There are a surplus of articles and blogs on how to write a great fight scene. I thought about doing one myself…(I believe writing fight scenes is one of my superpowers).

But then I remembered another kind a fight. A fight that’s like, a lot bigger?

Battle. That’s the word.

A full blown battle between two (you could do five if you want, just don’t kill my favorite characters *glares at Tolkien*) opposing forces meeting on a field, fortress, jungle, beach etc. It’s a lot of people to manage. A LOT of people and a LOT of action.

How do you do it? Warm up with a game of Risk of course! Then grab a pencil and notepad, enter your war room, and plan an attack with your five star general.

Or, follow these steps. (btw, these are my golden rules, they may not be your rules. But….I think they are good rules. So.)

STEP 1:

PLAN

Write a strategy. For crying out loud have a strategy. A strategy for both armies (multiply however many there are).  Even if it is an ambush, the people being ambushed will most likely have some sort of backup plan, or resort to some sort of order (always remember that running for the hills is an option).

How to form a strategy? (Challenge your friends to a game of Risk or the Lord of the Rings Stratego).

You must consider every element.

That means weather, terrain, weapons, ammunition, beasts, war machines etc. Who is using what, who has how many, what are consequences, what are the strengths and weaknesses.

I usually plan the battle out step by step. I like a pen and paper, but I guess you can use the computer too. Start with the location of the opposing forces and who attacks from there.

STEP 2:

YOUR MC.

Whether your writing in first or third person, you have to decided where your MC will be during this battle.

Battles are long, complicated, messy….it’s a lot to write out. And what I think can easily be missed the emotional impact. The gritty part of the battle. It’s easy to get lost in the large scope of the event.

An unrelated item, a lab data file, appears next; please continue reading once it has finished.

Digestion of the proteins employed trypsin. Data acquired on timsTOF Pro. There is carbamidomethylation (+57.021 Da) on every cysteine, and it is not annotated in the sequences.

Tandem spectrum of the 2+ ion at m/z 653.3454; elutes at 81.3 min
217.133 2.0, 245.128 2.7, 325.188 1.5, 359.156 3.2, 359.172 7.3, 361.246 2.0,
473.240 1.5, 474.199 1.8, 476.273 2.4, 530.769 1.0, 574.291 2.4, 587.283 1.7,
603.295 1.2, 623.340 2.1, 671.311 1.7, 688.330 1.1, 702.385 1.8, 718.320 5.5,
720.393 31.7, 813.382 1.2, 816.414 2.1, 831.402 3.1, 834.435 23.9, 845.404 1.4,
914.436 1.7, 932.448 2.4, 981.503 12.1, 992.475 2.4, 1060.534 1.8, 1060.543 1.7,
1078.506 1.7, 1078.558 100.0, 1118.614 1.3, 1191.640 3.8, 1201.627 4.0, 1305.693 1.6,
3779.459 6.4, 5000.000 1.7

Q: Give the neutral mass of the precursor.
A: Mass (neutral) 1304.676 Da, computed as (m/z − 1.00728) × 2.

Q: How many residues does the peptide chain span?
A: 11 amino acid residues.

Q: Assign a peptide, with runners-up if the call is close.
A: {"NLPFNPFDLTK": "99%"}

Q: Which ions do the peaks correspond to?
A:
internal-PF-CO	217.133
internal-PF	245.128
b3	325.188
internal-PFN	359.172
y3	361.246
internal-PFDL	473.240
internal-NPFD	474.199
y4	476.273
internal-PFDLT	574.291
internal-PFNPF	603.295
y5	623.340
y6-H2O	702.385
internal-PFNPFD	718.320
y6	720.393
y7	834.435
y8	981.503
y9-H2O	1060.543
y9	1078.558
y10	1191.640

That’s why choosing where to place your MC is very important. They will make the battle personal, and your reader will feel more of an impact.

I usually will not put my MC in the heat of the battle (like in the middle of a cavalry charge) (Unless you have to. Like they’re the leader, or a foot soldier on the front line).

I pick out a location where my MC will spend their time, isolating a miniature battle inside the larger scope. Stuck in a corridor in the castle? Sniping from the trees? Chased off into the woods?

Somewhere easier to focus on. A smaller scope.

(Side note: I think it is a good idea to use a little bit of omniscient narrator if you can. Give a brief bird’s eye view of the battle. Give the reader some general idea of what’s going on in the big picture as you focus in on your MC).

STEP 3:

AFTERMATH.

Yay! The battle is over. Hopefully the good guys have won. Time to revel in the victory, right?

EXCEPT NOT YET.

After the battle there will be dead and wounded on both sides.  Your MC might be wounded (or dead) and scratched up, tired, dirty etc…

Everyone will be tired and dirty. The dead must be buried, the wounded taken care of. Friends will be mourned.
So tie up all the loose ends. Unfortunately, your hero just can’t walk away from the battle onto the next adventure (Unless he has to. Scout, run an errand, go save someone before the hourglass runs out.)

BONUS TIP:

Read.

I’ve read a lot of war books. Part of this is because I enjoy reading nonfiction (sometimes more than fiction. But that’s another post).

See? All the books!

battle books

 

Ok. These are all modern warfare and I write fantasy where B17s aren’t really a thing.

But I’m familiar with war. I’m familiar with soldiers, wounds, military function and strategy. If you want to know about battles, read about them.
(All those books are really good. Some are a bit hard to get through. Enter if you dare).

Peace out,

Bernadette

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